In my current practice, I have the most moments of joy in the circular movement of the arms and hips during carry the ball. The motions feel right when I allow the revolving arms, wrists, and hips to truly "let go". I can also experience this heightened joy during the elliptical movement of the arms in push pull. Their course of movement illustrate that the most harmonious and natural line between two points is a graceful curve.

Oneness appears and is reflected AS beauty.

So much in nature is beautiful. We do not have to look far to behold beauty as we behold sunrise, sunset, rainbow, flowers, clouds, grassy fields, mountain peaks, and running brooks. As the poet wrote "only God can make a tree".

Lately, I feel a kinship and identification with beauty as I move in passing clouds and push pull.

Oneness appears and is reflected AS transcendence.

By transcendence I mean lifting up and raising consciousness (awareness) to the Divine. To the native American Indian the sky represented the Father of the universe. In the Old Testament we have many examples of God's intervention from above. One is manna coming from the sky above to feed Moses and the Jews in the wilderness as they fled from the Egyptians. In the New Testament, we have the ascension of Jesus. Phrases with derivatives of the word "high" are often used to describe the Divine essence. One example is the phrase "higher power" which is used in 12 step recovery programs. Other examples are the high holidays and high priests in Judaism.

So in our form, it is important to have proper alignment. Proper alignment is in accord with spiritual principles. That is, the crown of the head is upright, as though suspended by a rope coming from the ceiling. We aspire upwards towards the Divine. The importance of this auspicious upward position is emphasized in meditation postures strived for in many spiritual traditions. The ones I am most familiar with are in Hindu yogi and Zen Buddhist meditation. There is an emphasis on a straight spine, shoulders arched back but relaxed, and an upward gentle lifting of the neck and head.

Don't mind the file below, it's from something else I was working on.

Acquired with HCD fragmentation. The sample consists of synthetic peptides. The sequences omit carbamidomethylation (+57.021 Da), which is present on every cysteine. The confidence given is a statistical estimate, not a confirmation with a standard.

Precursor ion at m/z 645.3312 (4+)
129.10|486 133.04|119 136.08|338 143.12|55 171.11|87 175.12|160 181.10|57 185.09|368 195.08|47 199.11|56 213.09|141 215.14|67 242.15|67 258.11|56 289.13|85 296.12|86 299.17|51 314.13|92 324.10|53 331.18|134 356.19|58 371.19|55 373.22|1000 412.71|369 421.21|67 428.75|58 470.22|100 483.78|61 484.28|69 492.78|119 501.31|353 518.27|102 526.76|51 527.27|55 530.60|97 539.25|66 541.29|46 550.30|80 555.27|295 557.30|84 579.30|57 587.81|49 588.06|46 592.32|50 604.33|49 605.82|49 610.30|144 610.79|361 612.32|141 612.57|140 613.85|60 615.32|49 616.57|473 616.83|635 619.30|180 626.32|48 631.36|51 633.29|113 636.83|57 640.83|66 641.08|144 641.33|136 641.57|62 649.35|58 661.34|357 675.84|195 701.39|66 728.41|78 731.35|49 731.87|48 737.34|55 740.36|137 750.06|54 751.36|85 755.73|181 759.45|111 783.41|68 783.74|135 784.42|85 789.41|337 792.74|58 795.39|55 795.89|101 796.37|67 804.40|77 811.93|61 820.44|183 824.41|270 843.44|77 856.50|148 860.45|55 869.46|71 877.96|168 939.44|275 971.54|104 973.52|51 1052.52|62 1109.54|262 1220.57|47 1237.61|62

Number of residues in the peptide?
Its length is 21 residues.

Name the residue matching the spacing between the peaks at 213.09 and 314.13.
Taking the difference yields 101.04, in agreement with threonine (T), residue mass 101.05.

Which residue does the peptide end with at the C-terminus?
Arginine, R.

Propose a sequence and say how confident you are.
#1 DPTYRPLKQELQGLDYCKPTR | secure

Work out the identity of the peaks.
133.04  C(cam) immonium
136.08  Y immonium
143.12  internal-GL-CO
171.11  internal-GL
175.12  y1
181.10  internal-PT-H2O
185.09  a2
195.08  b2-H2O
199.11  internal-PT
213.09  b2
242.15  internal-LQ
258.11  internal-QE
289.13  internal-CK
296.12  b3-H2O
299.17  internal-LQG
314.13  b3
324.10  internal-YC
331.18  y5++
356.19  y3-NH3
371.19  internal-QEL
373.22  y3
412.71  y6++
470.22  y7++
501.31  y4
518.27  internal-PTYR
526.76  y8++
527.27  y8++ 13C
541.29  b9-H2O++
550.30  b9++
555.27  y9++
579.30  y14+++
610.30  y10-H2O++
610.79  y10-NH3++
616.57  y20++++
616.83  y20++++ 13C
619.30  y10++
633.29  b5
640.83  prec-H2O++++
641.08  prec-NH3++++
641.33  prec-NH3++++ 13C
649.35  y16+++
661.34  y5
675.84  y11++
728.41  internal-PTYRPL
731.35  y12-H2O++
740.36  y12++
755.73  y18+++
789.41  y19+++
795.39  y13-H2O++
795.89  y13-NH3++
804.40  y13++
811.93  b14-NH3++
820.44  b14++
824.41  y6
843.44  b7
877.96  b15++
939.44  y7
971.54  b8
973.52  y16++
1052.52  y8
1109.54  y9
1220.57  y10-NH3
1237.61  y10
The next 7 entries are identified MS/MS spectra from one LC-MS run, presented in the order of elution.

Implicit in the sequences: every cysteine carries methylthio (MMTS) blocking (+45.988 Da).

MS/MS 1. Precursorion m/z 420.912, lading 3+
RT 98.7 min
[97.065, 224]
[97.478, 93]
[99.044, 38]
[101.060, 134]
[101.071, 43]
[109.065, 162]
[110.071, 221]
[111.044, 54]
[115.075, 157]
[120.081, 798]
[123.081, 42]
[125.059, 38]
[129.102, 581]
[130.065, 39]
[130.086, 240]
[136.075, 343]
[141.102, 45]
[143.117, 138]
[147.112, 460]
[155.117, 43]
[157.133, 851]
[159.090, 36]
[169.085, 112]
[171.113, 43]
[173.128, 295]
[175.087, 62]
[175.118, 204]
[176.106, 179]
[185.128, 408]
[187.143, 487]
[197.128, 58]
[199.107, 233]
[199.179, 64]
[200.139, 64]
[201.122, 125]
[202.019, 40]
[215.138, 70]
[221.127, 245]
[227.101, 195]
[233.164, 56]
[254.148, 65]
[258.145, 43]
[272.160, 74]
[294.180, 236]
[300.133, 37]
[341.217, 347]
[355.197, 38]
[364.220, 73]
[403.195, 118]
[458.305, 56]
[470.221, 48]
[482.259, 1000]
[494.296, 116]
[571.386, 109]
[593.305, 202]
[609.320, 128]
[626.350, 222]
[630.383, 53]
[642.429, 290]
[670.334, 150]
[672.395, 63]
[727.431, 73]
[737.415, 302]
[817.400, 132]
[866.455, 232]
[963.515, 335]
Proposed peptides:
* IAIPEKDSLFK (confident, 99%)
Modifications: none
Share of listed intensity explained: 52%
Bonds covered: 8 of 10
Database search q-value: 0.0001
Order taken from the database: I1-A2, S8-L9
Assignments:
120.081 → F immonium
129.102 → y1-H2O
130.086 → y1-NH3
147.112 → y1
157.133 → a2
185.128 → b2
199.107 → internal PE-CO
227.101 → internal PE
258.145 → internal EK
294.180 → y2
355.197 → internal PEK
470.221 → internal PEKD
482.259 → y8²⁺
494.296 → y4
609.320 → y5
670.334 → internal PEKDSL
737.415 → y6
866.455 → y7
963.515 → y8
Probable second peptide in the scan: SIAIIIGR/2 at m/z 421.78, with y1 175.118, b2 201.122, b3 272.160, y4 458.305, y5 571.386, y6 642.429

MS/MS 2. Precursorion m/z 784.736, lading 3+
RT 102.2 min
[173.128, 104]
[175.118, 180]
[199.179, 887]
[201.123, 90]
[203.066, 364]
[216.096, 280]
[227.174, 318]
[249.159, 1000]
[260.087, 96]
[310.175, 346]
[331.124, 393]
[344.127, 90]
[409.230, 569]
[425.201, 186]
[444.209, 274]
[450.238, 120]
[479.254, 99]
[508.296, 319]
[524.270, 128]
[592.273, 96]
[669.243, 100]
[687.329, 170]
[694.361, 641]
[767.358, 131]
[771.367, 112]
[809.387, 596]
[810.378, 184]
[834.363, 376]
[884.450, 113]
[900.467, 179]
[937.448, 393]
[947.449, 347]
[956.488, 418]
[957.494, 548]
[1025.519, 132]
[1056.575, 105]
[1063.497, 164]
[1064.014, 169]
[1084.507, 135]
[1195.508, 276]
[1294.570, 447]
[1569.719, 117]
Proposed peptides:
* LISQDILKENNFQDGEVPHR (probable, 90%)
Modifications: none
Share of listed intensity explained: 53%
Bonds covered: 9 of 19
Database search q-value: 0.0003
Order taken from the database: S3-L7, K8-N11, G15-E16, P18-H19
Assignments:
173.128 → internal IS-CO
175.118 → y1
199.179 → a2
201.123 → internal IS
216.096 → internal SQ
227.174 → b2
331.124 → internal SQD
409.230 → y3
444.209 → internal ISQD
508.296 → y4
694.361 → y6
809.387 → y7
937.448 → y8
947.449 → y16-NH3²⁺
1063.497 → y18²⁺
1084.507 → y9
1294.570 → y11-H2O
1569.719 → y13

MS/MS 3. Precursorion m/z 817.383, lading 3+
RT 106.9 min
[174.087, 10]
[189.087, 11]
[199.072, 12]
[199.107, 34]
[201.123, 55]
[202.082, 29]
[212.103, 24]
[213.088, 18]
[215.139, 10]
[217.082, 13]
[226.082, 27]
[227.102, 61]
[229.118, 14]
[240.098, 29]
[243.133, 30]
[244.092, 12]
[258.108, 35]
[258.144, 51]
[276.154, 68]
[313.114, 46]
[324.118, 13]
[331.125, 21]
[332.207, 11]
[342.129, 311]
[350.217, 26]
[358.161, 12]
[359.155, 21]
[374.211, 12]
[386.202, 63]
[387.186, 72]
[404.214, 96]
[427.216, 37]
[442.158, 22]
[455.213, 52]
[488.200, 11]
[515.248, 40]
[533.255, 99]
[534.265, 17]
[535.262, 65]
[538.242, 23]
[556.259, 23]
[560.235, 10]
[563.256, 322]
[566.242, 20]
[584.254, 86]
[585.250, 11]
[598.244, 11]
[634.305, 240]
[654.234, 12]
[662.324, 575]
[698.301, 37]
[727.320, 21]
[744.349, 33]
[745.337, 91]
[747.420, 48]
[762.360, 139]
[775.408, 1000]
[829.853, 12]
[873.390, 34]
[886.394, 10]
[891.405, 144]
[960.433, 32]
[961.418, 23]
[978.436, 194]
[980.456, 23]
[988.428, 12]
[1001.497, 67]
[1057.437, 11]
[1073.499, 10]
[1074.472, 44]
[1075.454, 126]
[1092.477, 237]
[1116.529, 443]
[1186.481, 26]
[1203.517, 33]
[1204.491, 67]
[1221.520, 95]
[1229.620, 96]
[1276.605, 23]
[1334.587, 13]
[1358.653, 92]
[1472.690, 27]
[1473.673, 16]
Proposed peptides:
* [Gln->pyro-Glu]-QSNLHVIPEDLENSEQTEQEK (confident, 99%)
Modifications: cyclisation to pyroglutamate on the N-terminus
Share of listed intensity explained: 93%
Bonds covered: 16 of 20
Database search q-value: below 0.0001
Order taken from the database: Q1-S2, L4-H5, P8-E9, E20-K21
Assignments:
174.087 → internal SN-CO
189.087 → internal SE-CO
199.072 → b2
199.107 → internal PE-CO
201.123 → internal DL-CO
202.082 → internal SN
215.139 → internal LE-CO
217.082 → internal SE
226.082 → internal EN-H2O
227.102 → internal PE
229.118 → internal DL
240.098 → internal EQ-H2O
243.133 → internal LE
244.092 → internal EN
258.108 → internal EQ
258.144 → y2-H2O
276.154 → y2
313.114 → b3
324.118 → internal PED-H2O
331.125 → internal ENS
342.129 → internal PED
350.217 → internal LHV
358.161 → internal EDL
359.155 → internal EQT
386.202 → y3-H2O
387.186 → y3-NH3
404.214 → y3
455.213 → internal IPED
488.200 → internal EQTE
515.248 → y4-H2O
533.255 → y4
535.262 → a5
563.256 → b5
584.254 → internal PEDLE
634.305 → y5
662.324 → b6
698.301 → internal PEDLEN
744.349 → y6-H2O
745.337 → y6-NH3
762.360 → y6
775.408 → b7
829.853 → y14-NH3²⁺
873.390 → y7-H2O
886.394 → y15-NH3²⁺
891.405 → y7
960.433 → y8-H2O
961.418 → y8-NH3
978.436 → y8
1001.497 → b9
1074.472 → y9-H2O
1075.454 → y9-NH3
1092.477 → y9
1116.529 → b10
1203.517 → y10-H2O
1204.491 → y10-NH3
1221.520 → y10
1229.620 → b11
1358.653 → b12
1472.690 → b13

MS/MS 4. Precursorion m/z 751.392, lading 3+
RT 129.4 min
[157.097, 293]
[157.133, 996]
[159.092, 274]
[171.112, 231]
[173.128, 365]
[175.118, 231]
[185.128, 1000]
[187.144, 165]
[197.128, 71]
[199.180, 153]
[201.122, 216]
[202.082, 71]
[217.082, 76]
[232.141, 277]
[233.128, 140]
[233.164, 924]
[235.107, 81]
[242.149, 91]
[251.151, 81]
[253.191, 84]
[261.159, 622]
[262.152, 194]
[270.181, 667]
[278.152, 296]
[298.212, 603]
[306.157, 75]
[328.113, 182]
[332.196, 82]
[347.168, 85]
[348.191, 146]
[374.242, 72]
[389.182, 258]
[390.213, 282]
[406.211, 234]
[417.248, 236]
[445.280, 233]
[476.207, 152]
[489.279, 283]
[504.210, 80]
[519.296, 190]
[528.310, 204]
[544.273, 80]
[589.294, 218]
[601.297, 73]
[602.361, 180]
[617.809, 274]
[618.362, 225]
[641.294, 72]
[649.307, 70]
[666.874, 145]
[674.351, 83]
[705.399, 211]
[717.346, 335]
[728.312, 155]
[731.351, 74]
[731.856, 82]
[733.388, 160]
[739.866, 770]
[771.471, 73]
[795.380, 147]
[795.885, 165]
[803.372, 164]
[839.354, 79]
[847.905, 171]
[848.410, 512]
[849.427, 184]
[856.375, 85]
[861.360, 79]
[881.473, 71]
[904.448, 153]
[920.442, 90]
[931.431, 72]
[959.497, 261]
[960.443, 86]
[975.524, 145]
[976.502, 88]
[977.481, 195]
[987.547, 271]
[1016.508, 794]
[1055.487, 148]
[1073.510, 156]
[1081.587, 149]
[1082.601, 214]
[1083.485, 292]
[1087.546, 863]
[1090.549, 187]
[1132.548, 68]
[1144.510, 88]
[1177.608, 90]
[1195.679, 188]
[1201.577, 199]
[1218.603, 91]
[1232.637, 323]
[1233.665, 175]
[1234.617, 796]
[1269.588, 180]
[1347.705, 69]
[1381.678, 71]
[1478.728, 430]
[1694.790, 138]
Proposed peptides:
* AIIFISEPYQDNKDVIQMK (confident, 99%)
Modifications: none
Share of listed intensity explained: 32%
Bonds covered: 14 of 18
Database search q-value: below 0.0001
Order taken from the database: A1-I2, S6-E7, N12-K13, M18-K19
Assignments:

This uplifting transcendental feeling comes to me most often as I do the upward movements in wrist circles taffy and in light at the top of the head and light at the temple. This feeling particularly resonates in the raising of the T'an T'ien, as well as the moving of the upright crown point of the head. I occasionally experience a spiritual moment when I move my hands and arms upward in daughter on the mountaintop culminating with the crossing of the hands. This positioning reminds me of the raising of hands and arms to heaven in prayer. 

An illustration of how "It", "Is, and "As" are related to each other can be seen in the planet earth. The invisible source of energy that created the earth, sustains it, and moves it is the "It". The actual rotation of the earth in the present moment of time is the "Is". The soil, air, plant life, animals, bodies of water, and clouds appear "As" tangible objects in the visible world.

T'ai Chi Chih practice is infinite in the opportunity it affords us to grow spiritually. We are indeed fortunate to have this resource to allow us glimpses of the "It", "Is", and "As" of Spirit. We have access to cherished  effects of circularity, peace, stillness, joy, beauty, and transcendence.

Thank you Justin, our T'ai Chi Chih teachers, and all our spiritual teachers!